The podcast is produced and hosted by League Advocacy Communication Associate and former reporter Ben Brown. Get in touch with him to pitch ideas for the show from your hometown.

It's easily one of the more heartwarming local-government bills of the 2016 General Assembly -- one that would authorize towns and counties to transfer ownership of police dogs and other public service animals to their caring handlers. What's more, the bill memorializes a recently departed K-9 campanion -- Raleigh Apodaca, the English bulldog of Senate Rules Chairman Tom Apodaca. "He was the smartest of our three children," WRAL quoted the frequently jocular Hendersonville lawmaker as saying. Raleigh passed away last September, according to the news outlet's coverage of the Raleigh Apodaca Service Dog Retirement Act, or House Bill 550. The Senate passed it unanimouly this week, and it's now before the House.

Individual bills over the years have allowed certain agencies to transfer service animals over to specified parties. This bill sets out standards for that statewide. It would allow retiring police dogs, for instance, to go to the home of the officer who worked with the animal, or to the surviving spouse if such is the case. Organizations or programs dedicated to the aid or support of retired service animals are eligible, too. Click here to read the bill.

Cary is the nation’s second-most successful city, according to a new set of rankings from career-help website Zippia. It determined the “unarguable, totally objective 10 most successful cities in America” by analyzing data like poverty level, median household income and unemployment for nearly 300 places across the country that have populations exceeding 100,000. “There’s a reason Cary is one of the fastest growing communities in the country,” Zippia posed. “It’s safe, it’s beautiful, the people are friendly… Okay, there are a lot of reasons. But more than anything, this place is SUCCESSFUL. And by that, we mean, these guys are makin’ money. $91,481 per year, to be precise (median income). Other than that, though, Cary also has the ninth lowest poverty rank and the 10th lowest unemployment rank. Ku-dos.” Frisco, Texas, near Dallas, topped the list.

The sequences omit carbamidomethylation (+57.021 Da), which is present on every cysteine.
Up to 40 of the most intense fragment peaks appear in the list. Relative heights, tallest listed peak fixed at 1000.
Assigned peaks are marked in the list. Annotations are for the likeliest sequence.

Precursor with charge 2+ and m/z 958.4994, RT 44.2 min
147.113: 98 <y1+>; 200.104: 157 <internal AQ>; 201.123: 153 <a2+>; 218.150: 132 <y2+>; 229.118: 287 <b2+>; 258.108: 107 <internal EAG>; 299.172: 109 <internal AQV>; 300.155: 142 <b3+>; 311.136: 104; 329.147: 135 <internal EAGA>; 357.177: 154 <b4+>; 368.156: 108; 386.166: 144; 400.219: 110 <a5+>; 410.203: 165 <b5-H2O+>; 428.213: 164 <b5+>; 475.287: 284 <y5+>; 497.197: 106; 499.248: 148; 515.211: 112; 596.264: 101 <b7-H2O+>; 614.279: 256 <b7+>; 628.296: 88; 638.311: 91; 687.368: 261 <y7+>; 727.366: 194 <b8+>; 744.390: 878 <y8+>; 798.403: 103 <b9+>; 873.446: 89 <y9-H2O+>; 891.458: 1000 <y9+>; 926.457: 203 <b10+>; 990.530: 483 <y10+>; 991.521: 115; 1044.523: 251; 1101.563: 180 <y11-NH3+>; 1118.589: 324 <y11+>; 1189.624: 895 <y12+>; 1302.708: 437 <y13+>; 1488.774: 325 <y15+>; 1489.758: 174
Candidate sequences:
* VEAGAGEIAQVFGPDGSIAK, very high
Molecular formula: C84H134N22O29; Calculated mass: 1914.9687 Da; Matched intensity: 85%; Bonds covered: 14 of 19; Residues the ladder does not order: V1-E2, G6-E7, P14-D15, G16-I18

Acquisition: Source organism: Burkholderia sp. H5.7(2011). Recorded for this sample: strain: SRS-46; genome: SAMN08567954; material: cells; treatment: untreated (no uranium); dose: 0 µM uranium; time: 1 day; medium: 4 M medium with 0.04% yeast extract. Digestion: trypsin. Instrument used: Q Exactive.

Meanwhile, one of southeast North Carolina’s biggest attractions is vying for the best in its category. The Battleship North Carolina, parked across from downtown Wilmington, is a nominee for “Best Museum Ship” in USA Today’s “'10 Best' Readers’ Choice 2016” awards. “The first of ten fast U.S. battleships that saw service in World War II, the USS North Carolina was decommissioned in 1947 and was narrowly saved from scrappers in 1960,” the publication explains. “Today she sits anchored in the Cape Fear River near Wilmington, N.C., where visitors can walk her decks and learn the stories of the crew who served on board.” The ship -- nicknamed "Showboat" -- is competing with nine other historic naval vessels across the country. Click here to vote.